Tuesday, September 10, 2013

Sir Thomas Lipton Again Fails to "Lift" the America's Cup -- September 10, 2013

British yachtsman Sir Thomas Lipton, founder of the tea company, tried to win the America's Cup five times between 1899 and 1930, always with a boat named Shamrock.  He never won, but he was widely respected for his sportsmanship.  This article about his second challenge in 1901 is from the 05-October-1901 San Francisco Call.  The winning defender was the sloop Columbia, which had also won the previous challenge.  

NEW. YORK, Oct. 4.— With victory flags floating from her towering masthead and the ends of her spreaders in honor of her concluding triumph in the cup races of 1901, the gallant sloop Columbia returned to her anchorage to-night under the escort of the entire excursion fleet. She to-day completed her defense of the honored trophy in another stirring race with the Shamrock II over a leeward, and windward race of thirty miles, crossing the finish line two seconds behind her antagonist, but winning on the time allowance conceded,. by the Lipton boat by forty-one seconds.

For the second time she has now successfully foiled the attempt of the Irish knight to wrest from her possession the cup that means the yachting supremacy of the world. And plucky Sir Thomas Lipton, standing on the bridge of the Erin, led his guests in three hearty huzzas for the successful defender.

"She Is the Better Boat." 

"She is the better boat," he said, "and she deserves to be cheered."

The series of races just closed will always be memorable as the closest ever sailed for the cup, and Sir Thomas, although defeated, will go home with the satisfaction of knowing that his golden yacht is the ablest foreign boat that ever crossed the western ocean.

During this series of races not an untoward incident has occurred, and Sir Thomas will return to England far the most popular of all the foreigners who have challenged for the America's trophy.

To-day's race, on paper, was the closest of the series, but because of the flukiness of the wind on the beat home, as a contest of the relative merits of. the yachts, it is not to be compared with the magnificent, truly run and royally fought battles on Saturday and yesterday. The conditions of the race at the start to-day were very similar to those of yesterday.  The wind was strong, and from the shore embroidering the sea with foam and  piling up no swell -- ideal conditions for the challenger.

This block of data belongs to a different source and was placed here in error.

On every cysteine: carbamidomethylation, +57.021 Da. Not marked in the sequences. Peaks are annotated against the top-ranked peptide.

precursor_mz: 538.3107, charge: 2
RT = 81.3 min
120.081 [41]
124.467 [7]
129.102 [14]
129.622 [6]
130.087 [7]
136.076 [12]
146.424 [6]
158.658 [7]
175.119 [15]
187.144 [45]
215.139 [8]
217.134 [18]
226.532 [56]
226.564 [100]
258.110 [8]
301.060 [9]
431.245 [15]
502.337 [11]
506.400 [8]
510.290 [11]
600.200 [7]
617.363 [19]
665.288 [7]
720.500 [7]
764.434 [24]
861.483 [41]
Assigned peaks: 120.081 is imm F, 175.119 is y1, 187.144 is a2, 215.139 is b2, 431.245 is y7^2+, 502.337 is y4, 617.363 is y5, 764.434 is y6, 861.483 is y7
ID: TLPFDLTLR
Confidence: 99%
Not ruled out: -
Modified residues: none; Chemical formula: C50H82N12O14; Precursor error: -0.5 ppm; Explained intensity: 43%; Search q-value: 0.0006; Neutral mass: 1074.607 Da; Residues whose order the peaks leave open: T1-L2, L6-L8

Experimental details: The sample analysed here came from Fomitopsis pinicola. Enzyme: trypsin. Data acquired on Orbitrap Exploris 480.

Every Inch of Canvas Spread.

 The racers were sent away before the wind, each carrying penalty for crossing the line after the handicap gun. No official record is kept of the time after that gun is fired, but the experts wlth stop watches estimated the Columbia's handicap at fifteen seconds and the Shamrock's at .thirty seconds. The contest of the yachts, fleeing before the wind was picturesque but not exciting. The big racers, like gulls with outstretched pinions, had every inch of canvas spread, all their light sails, including bulging spinnakers and balloon jib topsails. Their crews were gathered aft to keep the heads of. the boats up, and thereafter until the outer mark was reached it was merely a question of holding onto all the canvas and letting the wind do the rest.

Notwithstanding the fact that the Columbia beat the Shamrock before the wind last Saturday, the challenger to-day, gained, slowly, but steadily all, the way out and rounded forty-nine seconds before the defender, havirig actually gained one minute and- four seconds. Immediately after, the yachts turned. their noses into the wind for the beat home the breeze moderated and turned fluky. The skippers split tacks, each searching for wind, with the result that first one would get a life and then the other. At one-time the Columbia seemed a mile ahead when a sudden cant of the wind allowed the Shamrock to point nearer, the mark and a mile from home the challenger appeared to be leading by fully half a mile. The talent began to feel nervous, but as the yachts approached the finish the Yankee skipper by some miraculous legerdemain shoved his boat into the light air, like a phantom ship and 100 yards from home the two racers were almost on even terms.  It was a pretty sight and one seldom witnessed when they crossed rail to rail, the white yacht's bowsprit just lapping
the golden boat's mast.

Pandemonium Follows.